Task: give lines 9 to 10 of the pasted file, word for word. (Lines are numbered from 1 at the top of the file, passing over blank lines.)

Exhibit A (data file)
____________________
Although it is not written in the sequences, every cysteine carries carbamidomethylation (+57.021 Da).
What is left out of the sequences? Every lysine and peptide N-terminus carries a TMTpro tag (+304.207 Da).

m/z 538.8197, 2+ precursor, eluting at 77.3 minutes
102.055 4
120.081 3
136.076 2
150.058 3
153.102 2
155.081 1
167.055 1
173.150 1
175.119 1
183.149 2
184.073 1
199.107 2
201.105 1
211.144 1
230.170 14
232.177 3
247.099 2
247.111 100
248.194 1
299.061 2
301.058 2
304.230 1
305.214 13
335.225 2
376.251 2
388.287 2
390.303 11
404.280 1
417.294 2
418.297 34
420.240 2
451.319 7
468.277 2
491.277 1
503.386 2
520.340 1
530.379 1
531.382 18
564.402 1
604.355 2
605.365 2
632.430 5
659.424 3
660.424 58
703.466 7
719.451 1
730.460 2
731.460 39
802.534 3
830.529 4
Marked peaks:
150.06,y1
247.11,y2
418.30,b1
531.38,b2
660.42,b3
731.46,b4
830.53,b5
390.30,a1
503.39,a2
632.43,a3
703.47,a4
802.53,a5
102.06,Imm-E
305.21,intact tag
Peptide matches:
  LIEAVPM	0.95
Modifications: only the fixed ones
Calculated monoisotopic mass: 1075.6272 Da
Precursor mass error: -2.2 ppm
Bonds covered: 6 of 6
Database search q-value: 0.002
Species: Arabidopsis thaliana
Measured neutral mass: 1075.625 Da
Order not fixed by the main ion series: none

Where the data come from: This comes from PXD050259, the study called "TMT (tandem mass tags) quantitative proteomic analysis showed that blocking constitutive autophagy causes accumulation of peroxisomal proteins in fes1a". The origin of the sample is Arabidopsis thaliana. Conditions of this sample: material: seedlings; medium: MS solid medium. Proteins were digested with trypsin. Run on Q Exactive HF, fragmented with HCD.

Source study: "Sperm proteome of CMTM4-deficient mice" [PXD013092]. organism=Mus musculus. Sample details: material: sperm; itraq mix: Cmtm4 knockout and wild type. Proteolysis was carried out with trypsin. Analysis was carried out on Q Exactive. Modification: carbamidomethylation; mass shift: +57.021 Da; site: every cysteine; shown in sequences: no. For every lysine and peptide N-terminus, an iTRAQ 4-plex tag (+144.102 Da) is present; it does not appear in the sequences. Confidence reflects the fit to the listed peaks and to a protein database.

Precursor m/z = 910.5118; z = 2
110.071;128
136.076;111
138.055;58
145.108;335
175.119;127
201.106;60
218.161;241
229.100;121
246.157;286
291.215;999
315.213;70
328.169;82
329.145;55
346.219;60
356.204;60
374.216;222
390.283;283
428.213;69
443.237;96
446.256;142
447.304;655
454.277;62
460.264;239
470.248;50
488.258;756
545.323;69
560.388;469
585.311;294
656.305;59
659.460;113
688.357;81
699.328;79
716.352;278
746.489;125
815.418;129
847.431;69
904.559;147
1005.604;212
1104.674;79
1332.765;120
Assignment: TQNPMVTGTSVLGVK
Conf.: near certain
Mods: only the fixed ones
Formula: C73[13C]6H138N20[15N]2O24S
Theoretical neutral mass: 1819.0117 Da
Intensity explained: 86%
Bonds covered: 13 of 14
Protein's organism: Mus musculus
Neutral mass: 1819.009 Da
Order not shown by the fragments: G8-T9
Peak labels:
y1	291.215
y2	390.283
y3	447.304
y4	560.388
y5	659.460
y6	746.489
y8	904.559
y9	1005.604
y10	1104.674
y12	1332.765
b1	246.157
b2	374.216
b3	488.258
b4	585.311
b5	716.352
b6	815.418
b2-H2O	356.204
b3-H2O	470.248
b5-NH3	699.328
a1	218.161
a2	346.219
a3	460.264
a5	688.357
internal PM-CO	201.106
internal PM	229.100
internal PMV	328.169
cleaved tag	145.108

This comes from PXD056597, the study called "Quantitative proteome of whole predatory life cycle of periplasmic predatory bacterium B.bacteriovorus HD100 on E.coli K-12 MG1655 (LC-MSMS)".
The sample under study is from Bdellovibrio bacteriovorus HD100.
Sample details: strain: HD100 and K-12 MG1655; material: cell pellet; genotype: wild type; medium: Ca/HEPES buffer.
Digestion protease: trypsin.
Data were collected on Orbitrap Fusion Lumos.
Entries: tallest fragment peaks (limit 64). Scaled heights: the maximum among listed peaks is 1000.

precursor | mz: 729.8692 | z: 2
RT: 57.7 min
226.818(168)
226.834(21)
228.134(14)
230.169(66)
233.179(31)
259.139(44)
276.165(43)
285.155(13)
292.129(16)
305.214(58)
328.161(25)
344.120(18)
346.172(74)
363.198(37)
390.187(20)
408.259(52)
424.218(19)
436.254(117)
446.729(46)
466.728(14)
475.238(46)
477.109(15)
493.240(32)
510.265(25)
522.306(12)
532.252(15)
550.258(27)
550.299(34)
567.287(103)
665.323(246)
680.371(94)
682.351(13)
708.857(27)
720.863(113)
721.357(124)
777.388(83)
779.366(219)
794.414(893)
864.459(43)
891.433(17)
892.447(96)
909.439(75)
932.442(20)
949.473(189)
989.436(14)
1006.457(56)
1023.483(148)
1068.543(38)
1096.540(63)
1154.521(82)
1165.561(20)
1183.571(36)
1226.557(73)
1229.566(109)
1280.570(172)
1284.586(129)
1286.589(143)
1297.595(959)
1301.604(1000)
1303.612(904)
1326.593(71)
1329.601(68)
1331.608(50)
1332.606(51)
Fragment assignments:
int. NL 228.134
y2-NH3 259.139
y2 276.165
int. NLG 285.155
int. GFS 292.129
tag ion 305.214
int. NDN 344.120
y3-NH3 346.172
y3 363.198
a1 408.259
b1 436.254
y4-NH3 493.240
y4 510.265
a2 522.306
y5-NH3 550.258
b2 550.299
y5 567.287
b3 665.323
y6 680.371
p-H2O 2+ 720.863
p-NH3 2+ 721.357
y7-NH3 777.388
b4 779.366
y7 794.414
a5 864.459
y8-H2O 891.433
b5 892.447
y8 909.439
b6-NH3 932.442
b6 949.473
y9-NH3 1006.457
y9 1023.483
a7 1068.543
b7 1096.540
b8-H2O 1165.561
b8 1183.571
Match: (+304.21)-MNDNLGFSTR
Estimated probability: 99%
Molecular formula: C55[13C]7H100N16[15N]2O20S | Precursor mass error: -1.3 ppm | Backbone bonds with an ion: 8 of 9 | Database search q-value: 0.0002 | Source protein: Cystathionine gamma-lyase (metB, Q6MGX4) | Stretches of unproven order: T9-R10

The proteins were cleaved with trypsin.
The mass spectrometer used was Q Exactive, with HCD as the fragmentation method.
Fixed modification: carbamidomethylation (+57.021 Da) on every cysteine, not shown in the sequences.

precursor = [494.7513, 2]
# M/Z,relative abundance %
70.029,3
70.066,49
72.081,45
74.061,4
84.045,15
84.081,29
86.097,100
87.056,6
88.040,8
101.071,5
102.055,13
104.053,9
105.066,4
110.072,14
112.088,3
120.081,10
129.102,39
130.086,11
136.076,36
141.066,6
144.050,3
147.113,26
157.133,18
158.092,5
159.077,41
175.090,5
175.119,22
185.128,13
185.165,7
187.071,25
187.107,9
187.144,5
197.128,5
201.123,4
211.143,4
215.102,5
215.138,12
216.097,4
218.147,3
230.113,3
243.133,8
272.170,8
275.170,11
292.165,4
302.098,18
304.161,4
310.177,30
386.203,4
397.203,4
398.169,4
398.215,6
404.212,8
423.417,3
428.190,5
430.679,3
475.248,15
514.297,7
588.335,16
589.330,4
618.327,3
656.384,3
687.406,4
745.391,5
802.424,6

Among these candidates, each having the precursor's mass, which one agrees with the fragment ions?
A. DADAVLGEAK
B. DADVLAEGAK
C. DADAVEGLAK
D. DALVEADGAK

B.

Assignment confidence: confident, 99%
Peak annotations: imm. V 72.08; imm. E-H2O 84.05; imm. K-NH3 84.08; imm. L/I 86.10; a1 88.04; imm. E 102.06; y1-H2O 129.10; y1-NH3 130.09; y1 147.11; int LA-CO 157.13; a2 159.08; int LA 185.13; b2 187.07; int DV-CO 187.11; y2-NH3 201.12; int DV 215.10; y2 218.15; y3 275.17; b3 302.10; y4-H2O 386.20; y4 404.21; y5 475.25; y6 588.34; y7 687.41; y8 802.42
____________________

155.081 1
167.055 1